Welcome to the Official Web Site of the Joint Base Cape Cod
 

Training on new simulator for small drones (continued from page 1)




CAMP EDWARDS, Mass. – Massachusetts Army National Guardsmen Sgt. 1st Class Jorge L. Ramos of the 101st Regional Training Institute and Chief Warrant Officer 2 Justin V. Smith of Headquarters and Headquarters Battery, 1-101st Field Artillery practice their Small Un-manned Aircraft System skills using the new Visualization and Mission Planning Integrated Rehearsal Environment (VAMPIRE) simulator while RTI Operations Sergeant Master Sgt. Trevor M. George observes on 25-27 February, 2014, at the RTI building, here.

Another benefit of ‘inside-flying’ is that bad weather won’t preclude training. Flight training can be conducted year-round, regardless of the time of day or outside weather conditions. There is also less chance of mishaps and damaging equipment. Students will be able to make mistakes and learn from them before operating the actual SUAS in the field.
 
“So when he’s out flying with the real ‘bird’, he’s more proficient and you’re less likely to have an accident, “said Pollman.
Up to ten two-man teams of students can be trained simultaneously in a variety of scenarios featuring myriad weather and atmospheric conditions. The instructor has the ability to modify missions and drop in new targets, change conditions, and cause ‘difficulties’ with the SUAS that the students are flying.

Real-time feedback on the students’ performance can be provided by the instructor from his station, either selectively or to the group as a whole.

“The instructor can monitor every single student, so as they are all flying, he can select a student or all students,” said Pollman.

The Massachusetts National Guard only uses Ravens right now, but other types of SUAS’s may be added to the inventory in the future. The VAMPIRE system will be a key element of any future training.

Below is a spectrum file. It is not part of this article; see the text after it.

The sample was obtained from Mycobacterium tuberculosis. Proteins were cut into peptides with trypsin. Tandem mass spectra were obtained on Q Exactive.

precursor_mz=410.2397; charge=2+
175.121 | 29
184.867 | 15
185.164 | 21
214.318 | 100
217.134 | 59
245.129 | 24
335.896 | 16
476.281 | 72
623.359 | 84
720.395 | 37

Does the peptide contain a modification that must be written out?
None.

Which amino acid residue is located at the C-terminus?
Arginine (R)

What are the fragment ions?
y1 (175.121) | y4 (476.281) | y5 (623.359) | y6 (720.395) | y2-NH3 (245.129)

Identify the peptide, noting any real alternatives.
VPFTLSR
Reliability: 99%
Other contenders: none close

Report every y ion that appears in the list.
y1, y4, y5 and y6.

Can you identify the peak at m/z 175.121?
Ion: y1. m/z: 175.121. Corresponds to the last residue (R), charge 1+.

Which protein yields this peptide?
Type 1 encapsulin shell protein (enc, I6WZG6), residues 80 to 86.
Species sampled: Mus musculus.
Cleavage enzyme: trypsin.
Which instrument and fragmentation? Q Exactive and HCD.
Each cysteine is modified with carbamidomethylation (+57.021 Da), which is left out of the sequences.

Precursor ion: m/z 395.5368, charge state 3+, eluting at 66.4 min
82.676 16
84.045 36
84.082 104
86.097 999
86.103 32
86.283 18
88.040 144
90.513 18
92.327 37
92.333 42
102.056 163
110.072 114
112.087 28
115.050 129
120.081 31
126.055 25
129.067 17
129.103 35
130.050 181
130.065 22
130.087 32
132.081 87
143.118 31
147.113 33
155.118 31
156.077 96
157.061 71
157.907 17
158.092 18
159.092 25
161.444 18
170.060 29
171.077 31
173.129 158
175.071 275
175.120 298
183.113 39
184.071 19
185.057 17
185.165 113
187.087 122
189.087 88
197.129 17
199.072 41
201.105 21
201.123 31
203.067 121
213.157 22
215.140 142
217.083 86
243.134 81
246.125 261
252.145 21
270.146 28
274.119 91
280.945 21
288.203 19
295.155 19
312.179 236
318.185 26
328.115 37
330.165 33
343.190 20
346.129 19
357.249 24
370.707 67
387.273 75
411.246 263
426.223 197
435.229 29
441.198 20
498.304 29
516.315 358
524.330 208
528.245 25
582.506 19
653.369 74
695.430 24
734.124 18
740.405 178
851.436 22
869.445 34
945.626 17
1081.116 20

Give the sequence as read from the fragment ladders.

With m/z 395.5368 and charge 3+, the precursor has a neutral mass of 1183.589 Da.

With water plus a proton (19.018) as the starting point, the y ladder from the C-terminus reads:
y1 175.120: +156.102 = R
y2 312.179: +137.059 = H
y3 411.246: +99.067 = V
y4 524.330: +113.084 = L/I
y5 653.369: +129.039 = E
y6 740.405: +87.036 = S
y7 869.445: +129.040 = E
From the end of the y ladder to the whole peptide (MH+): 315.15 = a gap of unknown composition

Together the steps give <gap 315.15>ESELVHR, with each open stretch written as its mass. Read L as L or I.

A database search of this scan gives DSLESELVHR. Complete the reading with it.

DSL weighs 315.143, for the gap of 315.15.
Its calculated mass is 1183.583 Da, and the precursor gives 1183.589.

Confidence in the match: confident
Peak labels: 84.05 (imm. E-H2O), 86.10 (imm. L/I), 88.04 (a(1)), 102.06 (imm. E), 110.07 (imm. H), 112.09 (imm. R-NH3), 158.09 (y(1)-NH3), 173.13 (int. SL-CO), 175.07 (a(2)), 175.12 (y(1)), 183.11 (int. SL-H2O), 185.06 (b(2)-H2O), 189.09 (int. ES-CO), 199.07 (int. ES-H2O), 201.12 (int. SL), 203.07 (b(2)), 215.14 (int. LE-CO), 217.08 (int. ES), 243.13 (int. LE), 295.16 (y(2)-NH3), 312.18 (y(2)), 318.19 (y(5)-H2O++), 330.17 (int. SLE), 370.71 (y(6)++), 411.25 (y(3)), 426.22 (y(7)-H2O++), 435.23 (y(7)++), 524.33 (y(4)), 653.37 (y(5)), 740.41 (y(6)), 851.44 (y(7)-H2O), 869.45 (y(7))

“Right now it’s just the Ravens, but you could probably interlink with Puma or any of the other ‘smalls’ that work with the same hand controllers,” said Pollman.

Massachusetts was one of the first states to conduct the SUAS RAVEN Operator course through its 101st Regional Training Institute, located on Camp Edwards. Over the past few years, many Soldiers from the Massachusetts National Guard and from other states as far as Hawaii have come here to learn how to operate these machines. 

Sandwich Students Learn Law Enforcement (continued from page 1)

"Having the students learn the laws prior to a scenario where force is needed, gives them a strong foundation and understanding. It gives them the opportunity to make a better choice," Sgt. Dias said. The Sandwich High students are part of a growing list or groups that have come to the 102nd for additional law enforcement training. In the past The 102nd SFS has worked with the Sandwich Police Department and New Bedford Voc. Tech. Since 2004 members of Sandwich's the Citizens Police Academy, ranging from 18 to 80 years old, have gone through similar training to gain a better understanding of the use-of-force. Master Sgt. Dias says, "Allowing local agencies, like police departments and schools, to utilize the training simulator and other base resources gives the group a better understanding of what police officers face day-to-day basis and creates a better relationship between the members of the community and local law enforcement."

Back in the FATS training room, students face their own scenario one-by-one. "The end result is a bit of an eye opener for them. The training allows the students to see how quickly the process, of choosing whether or not to use force, happens" Sgt. Dias noted. The reactions of these potential law enforcement officers are varied. Some students are overly aggressive, taking action when it's uncalled for; others are timid, not acting until it's too late. The majority are in-between these extremes, learning how to be assertive, respect citizens' rights, and become better officers overall.